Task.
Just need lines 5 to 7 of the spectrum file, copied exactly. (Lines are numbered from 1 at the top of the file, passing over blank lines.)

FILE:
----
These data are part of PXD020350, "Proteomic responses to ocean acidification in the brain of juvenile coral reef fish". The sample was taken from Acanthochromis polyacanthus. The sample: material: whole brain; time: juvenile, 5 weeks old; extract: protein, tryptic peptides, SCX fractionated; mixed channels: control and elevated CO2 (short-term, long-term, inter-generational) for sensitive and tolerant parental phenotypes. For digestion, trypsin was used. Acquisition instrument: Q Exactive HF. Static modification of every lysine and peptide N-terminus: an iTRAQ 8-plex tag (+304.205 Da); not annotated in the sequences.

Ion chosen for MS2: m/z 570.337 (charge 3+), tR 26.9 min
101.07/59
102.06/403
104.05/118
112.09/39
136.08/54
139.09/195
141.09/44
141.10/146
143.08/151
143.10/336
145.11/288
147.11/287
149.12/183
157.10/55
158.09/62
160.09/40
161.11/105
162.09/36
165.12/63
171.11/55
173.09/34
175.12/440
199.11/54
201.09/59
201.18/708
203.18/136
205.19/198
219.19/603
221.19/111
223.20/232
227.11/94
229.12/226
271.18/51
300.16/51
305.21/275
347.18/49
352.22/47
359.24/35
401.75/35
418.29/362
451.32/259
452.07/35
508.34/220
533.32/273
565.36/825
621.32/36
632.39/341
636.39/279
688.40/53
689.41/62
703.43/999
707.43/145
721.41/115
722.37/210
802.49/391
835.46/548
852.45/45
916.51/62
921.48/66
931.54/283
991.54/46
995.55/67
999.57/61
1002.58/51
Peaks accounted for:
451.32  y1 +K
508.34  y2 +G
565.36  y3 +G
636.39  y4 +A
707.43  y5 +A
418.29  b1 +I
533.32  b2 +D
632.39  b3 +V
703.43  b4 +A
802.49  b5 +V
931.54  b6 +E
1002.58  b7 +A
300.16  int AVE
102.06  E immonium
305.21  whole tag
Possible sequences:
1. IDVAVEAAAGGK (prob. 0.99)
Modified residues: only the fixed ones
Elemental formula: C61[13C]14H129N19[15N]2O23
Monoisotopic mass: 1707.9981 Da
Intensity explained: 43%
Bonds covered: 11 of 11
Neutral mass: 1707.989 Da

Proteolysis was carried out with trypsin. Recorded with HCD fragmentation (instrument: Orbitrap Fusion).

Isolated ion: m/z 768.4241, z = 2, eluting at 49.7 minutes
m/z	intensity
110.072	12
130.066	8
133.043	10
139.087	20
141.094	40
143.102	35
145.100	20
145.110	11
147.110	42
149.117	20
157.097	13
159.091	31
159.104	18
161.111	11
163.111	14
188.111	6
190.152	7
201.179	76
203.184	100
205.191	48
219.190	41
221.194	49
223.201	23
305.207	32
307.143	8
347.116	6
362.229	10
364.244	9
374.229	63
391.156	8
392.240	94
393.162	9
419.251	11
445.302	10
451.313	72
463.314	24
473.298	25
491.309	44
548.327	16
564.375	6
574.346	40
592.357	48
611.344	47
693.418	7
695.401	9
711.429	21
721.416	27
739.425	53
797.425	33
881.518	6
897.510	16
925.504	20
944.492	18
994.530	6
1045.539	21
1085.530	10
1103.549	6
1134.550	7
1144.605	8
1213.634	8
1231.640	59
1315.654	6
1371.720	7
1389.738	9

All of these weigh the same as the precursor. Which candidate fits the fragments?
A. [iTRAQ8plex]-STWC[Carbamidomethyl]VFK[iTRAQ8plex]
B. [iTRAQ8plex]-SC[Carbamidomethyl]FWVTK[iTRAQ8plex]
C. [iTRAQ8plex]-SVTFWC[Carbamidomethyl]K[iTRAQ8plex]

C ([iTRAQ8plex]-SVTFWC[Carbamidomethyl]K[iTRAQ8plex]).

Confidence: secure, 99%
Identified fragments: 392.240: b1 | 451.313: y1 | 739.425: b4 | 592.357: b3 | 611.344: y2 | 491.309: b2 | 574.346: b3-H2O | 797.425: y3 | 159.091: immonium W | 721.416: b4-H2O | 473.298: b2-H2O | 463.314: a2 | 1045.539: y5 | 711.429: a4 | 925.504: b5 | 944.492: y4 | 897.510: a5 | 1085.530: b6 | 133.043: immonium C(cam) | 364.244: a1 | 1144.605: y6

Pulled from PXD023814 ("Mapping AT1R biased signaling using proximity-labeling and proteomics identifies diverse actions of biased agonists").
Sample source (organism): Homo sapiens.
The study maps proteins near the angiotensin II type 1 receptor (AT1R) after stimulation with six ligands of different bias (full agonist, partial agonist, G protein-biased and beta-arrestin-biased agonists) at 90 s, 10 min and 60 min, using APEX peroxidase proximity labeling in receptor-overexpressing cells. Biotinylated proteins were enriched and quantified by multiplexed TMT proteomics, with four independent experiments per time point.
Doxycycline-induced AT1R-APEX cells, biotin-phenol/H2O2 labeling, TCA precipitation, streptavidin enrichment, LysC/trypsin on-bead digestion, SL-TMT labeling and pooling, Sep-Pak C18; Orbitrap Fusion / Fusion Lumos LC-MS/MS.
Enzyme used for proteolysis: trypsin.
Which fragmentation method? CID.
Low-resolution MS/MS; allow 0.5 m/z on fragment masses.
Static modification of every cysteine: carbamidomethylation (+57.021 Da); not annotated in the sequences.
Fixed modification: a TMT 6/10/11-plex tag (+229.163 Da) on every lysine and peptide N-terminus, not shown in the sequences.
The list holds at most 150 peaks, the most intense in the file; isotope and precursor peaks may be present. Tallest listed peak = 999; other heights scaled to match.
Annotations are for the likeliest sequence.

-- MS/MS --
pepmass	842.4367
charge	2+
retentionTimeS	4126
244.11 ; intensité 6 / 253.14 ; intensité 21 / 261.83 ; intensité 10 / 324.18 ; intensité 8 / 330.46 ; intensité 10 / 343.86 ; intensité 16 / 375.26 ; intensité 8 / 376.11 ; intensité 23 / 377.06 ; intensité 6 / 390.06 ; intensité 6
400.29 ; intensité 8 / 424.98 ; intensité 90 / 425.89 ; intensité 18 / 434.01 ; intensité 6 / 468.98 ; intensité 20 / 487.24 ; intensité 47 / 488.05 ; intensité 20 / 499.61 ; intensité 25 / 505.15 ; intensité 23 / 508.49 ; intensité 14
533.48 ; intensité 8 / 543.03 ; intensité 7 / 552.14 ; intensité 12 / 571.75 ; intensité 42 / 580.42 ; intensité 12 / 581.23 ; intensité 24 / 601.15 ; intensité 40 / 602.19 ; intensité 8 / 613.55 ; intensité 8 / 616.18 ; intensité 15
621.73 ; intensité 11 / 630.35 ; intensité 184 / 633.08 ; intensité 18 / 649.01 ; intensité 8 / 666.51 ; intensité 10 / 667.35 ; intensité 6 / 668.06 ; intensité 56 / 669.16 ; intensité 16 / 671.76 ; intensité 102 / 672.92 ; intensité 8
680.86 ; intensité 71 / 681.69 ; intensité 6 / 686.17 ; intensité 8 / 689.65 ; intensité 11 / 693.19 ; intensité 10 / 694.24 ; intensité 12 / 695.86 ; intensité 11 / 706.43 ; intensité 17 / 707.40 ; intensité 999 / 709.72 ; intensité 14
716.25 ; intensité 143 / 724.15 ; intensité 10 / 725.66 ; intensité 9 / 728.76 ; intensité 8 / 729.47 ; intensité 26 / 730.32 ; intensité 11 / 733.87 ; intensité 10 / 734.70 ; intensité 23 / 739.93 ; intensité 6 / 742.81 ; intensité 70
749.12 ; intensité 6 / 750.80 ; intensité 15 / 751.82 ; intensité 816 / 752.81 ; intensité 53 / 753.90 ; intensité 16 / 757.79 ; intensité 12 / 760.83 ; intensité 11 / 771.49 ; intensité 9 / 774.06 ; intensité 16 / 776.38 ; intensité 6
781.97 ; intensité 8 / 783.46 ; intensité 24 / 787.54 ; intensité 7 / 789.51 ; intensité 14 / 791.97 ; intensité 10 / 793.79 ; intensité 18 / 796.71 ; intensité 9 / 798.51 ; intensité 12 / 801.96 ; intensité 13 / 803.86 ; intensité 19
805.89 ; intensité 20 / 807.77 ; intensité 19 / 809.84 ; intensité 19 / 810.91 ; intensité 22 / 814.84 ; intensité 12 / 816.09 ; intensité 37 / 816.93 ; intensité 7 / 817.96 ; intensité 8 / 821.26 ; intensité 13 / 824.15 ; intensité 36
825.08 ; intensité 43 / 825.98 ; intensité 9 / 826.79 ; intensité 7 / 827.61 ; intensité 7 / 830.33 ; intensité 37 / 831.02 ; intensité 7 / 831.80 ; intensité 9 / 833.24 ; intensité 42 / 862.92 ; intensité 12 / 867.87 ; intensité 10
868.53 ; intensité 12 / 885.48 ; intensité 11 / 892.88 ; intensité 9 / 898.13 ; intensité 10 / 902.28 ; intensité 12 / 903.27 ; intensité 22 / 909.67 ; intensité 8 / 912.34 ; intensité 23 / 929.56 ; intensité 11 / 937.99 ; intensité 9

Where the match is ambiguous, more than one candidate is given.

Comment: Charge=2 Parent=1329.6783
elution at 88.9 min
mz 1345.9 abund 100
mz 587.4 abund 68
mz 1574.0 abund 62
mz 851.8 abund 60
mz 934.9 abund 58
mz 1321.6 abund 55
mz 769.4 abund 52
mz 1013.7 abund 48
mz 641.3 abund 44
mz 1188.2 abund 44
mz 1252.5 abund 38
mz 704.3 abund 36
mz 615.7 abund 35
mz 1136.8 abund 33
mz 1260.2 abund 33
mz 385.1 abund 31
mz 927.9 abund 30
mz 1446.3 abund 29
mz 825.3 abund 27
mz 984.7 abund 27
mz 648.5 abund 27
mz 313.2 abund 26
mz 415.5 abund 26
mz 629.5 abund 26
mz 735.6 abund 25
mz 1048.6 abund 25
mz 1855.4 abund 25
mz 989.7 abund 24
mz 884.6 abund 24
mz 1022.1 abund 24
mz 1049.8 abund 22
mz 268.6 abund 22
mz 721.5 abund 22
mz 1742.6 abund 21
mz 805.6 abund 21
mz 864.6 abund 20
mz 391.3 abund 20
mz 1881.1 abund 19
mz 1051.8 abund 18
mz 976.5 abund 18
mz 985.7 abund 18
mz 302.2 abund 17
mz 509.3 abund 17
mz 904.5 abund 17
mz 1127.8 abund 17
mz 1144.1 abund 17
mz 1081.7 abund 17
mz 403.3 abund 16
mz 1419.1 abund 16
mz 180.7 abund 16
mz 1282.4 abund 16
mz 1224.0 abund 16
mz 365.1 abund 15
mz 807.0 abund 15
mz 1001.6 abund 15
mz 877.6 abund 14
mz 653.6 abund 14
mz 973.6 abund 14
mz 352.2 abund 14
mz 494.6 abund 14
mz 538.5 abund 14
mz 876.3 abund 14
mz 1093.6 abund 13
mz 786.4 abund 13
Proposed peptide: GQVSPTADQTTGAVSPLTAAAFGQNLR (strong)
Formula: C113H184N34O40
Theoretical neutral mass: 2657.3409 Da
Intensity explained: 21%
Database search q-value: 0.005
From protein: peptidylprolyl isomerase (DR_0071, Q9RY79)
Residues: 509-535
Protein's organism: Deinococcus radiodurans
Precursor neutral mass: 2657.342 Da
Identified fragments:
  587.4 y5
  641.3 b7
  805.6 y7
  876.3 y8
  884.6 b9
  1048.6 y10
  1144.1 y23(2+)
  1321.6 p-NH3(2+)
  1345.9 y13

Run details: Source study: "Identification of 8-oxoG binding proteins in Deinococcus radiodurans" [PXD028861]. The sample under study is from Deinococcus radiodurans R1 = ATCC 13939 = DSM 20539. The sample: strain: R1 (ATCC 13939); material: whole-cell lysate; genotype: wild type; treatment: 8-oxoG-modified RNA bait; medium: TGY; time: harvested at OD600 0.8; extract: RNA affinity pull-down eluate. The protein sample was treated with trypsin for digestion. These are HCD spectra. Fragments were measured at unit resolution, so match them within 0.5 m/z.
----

104.05/118
112.09/39
136.08/54